Indigenous History Month Reading List

June is Indigenous History Month! We've put together a reading list of six titles that illuminate aspects and perspectives of history that have often been purposefully ignored. In reframing and reclaiming the past, these authors offer possibilities for reconciliation and truth-telling today.

Stitching together memories of arrival at, day-to-day life within, and departure from the Assiniboia school with a socio-historical reconstruction of the school and its position in both Winnipeg and the larger residential school system, Did You See Us? offers a glimpse of Assiniboia that is not available in the archival records. These stories show how residential schools were often complex spaces where forced assimilation and Indigenous resilience co-existed.

Aboriginal™ argues the term "Aboriginal" was a tool used to advance Canada’s cultural and economic assimilatory agenda throughout the 1980s until the mid-2010s. Jennifer Adese reveals how the word engenders a kind of “Aboriginalized multicultural” brand easily reduced to and exported as a nation brand, economic brand, and place brand—at odds with the diversity and complexity of Indigenous peoples and communities.

Photo by Sweetmoon Photography.

Dammed, winner of the Governor General's History Award for Excellence in Scholarly Research, explores Canada’s hydroelectric boom in the Lake of the Woods area. Governments and developers excluded the Anishinabeg from planning and operations and failed to consider how power production might influence the health and economy of their communities. Brittany Luby weaves text, testimony, and experience together, grounding this historical work in the territory of her paternal ancestors, lands she calls home.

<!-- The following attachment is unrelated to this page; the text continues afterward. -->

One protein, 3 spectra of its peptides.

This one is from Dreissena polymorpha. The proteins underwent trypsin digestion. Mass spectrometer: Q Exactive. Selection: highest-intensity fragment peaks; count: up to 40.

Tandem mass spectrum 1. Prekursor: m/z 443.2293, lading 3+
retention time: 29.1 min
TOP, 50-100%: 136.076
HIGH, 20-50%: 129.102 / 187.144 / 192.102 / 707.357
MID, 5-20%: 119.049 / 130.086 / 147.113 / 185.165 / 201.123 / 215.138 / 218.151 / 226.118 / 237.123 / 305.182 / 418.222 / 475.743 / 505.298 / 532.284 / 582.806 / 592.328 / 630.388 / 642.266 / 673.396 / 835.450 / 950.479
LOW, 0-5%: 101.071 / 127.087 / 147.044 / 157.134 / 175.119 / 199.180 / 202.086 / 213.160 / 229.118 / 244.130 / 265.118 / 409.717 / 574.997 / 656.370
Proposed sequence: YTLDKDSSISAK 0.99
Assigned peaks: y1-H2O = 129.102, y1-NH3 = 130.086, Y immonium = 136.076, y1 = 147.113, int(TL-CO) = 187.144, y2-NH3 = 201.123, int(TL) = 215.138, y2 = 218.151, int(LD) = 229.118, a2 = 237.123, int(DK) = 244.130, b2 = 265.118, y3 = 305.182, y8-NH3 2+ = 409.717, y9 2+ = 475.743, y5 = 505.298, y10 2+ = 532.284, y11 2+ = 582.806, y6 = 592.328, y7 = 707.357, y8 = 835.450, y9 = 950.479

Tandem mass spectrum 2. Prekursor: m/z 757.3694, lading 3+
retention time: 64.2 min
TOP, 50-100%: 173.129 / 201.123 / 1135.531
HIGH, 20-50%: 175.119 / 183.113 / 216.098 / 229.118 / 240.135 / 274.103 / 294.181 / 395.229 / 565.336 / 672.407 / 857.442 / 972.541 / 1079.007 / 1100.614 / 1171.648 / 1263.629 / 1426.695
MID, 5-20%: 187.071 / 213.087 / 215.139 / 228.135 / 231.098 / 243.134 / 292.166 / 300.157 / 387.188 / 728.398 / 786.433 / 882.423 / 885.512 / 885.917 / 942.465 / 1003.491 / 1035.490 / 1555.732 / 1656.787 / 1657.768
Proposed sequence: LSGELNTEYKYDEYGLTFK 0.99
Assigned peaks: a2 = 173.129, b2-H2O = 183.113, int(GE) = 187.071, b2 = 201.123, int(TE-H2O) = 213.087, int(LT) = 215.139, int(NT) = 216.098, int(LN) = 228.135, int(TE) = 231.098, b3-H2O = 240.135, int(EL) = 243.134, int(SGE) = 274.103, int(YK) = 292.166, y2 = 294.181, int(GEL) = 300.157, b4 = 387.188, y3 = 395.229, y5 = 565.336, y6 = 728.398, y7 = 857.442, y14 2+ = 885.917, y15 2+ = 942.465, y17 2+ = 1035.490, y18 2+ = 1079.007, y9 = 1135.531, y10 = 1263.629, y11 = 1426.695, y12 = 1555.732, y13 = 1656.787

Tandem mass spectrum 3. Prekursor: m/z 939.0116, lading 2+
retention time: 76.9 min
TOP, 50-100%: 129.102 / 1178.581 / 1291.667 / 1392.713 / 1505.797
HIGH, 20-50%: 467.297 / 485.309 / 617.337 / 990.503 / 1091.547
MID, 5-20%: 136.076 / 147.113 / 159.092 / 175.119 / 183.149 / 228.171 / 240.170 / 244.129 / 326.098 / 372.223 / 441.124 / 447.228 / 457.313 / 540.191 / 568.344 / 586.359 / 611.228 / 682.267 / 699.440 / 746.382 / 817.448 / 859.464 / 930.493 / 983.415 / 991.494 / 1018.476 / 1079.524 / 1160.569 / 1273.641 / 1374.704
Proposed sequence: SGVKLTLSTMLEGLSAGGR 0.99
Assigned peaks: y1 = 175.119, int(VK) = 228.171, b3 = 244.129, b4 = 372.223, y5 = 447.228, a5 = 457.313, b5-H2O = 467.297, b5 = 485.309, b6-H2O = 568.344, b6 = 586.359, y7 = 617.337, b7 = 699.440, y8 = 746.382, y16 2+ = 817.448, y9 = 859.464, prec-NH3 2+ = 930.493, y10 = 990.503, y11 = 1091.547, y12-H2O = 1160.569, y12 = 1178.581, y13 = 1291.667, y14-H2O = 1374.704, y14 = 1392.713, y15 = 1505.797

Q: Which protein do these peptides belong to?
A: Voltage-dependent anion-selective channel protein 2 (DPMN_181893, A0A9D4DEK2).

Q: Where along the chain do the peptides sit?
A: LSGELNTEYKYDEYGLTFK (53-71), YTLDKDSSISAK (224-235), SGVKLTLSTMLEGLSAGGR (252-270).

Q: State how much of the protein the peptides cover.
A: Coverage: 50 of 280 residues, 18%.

Dadibaajim narratives are of and from the land, born from experience and observation. Invoking this critical Anishinaabe methodology for teaching and learning, Helen Agger documents and reclaims the history, identity, and inherent entitlement of the Namegosibii Anishinaabeg to the care, use, and occupation of their Trout Lake homelands. Winner of the Canadian Historical Association Indigenous History Book Prize, Dadibaajim fills in the silences and omissions of the colonial record

Legends of the Capilano updates E. Pauline Johnson’s 1911 classic Legends of Vancouver, restoring Johnson’s intended title for the first time. This new edition celebrates the storytelling abilities of Johnson’s Skwxwú7mesh (Squamish) collaborators, Joe and Mary Capilano, and supplements the original fifteen legends with five additional stories narrated solely or in part by Mary Capilano, highlighting her previously overlooked contributions to the book.

I Will Live for Both of Us offers a personal reflection on recent political and environmental history in Nunavut and a call for a future in which Inuit traditional laws and values are respected and upheld. Together with Warren Bernauer and Jack Hicks, Joan Scottie brings her perspective as a hunter, Elder, grandmother, and community organizer to bear on important political developments and conflicts in the Canadian Arctic since the Second World War.